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Norwich York Train offer cheap train tickets with all UK train companies to and from all National Rail stations, not just in cities, but towns and villages too.

We feature all available train fare types including advance, off peak and anytime, singles and returns. Find out what options are available on the line between Norwich and York now.

On many routes you can save on average 43% by buying your ticket in advance in comparison to buying at your local station on the day of travel. So what are you waiting for? Search for your train fares from Norwich to York now.

About Norwich

Norwich is a city located in the East Anglia region of eastern England and is roughly 100 miles from London. The city likes to promote its architectural heritage through a collection of notable buildings called the "Norwich 12". The 12 buildings that make up the group are: Norwich Castle, Norwich Cathedral, The Great Hospital, St Andrew's Hall and Blackfriars Hall, The Guildhall, Dragon Hall, The Assembly House, St James Mill, St John the Baptist RC Cathedral, Surrey House, City Hall and The Forum.

Strangers' Hall is one of the oldest buildings in Norwich, and is a merchant's house dating to the early 14th century. The many rooms are furnished and equipped in the styles of different eras, from the Early Tudor to the Late Victorian. Exhibits include costumes and textiles, domestic objects of all sorts, and collections of children's toys and games, and of children's books. The latter two collections are considered to be of national importance.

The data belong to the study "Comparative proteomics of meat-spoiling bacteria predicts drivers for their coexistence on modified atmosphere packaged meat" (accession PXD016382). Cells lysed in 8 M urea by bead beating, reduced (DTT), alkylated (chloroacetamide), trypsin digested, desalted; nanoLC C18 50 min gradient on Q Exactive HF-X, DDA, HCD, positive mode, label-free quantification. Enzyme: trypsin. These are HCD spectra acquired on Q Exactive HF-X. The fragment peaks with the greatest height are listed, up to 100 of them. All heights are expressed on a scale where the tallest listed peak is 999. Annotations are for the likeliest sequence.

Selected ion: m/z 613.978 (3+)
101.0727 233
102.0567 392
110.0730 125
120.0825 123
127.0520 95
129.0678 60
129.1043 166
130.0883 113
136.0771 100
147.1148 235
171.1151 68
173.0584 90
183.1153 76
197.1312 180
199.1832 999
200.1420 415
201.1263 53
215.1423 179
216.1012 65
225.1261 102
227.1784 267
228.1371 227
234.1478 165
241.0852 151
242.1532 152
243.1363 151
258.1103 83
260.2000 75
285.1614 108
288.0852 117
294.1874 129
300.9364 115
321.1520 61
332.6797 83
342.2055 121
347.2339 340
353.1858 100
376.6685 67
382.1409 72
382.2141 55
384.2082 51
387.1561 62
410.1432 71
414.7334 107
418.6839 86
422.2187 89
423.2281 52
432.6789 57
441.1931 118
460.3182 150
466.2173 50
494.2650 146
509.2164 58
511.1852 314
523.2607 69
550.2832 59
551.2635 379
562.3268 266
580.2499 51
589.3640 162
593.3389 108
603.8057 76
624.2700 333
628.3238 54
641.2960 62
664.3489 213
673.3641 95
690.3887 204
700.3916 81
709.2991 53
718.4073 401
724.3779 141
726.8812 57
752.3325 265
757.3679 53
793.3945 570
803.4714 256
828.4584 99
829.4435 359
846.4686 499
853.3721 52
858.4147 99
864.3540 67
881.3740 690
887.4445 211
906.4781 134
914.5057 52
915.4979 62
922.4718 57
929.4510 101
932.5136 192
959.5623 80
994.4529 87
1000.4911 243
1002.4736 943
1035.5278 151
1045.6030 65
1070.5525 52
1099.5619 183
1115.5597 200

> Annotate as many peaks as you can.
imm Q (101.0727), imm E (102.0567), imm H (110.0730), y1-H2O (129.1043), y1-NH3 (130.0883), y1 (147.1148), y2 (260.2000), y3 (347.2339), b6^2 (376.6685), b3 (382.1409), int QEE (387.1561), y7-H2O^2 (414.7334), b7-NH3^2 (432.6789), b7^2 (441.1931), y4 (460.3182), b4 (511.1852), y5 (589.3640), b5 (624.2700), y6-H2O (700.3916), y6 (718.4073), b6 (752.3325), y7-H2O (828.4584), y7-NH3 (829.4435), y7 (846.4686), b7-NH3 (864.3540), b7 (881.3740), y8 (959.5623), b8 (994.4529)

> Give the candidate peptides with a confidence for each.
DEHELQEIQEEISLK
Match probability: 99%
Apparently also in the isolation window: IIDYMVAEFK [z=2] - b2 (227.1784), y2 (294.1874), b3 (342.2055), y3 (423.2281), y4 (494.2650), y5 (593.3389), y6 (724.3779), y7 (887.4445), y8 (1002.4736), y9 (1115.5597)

Important live music venues that lead to the city having a thriving music scene are the Norwich Arts Centre which is located on St. Benedict's Street, the King of Hearts in Fye Bridge Street, The Waterfront, The Queen Charlotte and venues at the University of East Anglia.

About York

The city of York in North Yorkshire is a flourishing city with long and interesting history and is only two hours by train from London. The city is known around the world for its exquisite architecture, its many cobbled streets and of course the iconic York Minster. For a slightly different perspective on the city why not visit The York Army Museum which explores the history of two of Yorkshire's famous regiments, the Royal Dragoon Guards and the Prince of Wales's Own Regiment of Yorkshire. The museum has over eighty showcases displaying military artifacts collected over 300 years. Alternatively, for a more relaxing and contemplative experience visit the nearby 12th century Rievaulx Abbey located in the middle of the North Yorkshire Moors National Park. The Abbey became one of England's wealthiest monasteries before its dissolution by King Henry VIII in 1538. There is an indoor interactive museum and the Work of God and Man exhibition which shows how religion mixed with business in the lives of the monks. Whilst at the Abbey there are plenty of walking and cycling routes to enjoy the spectacular scenery.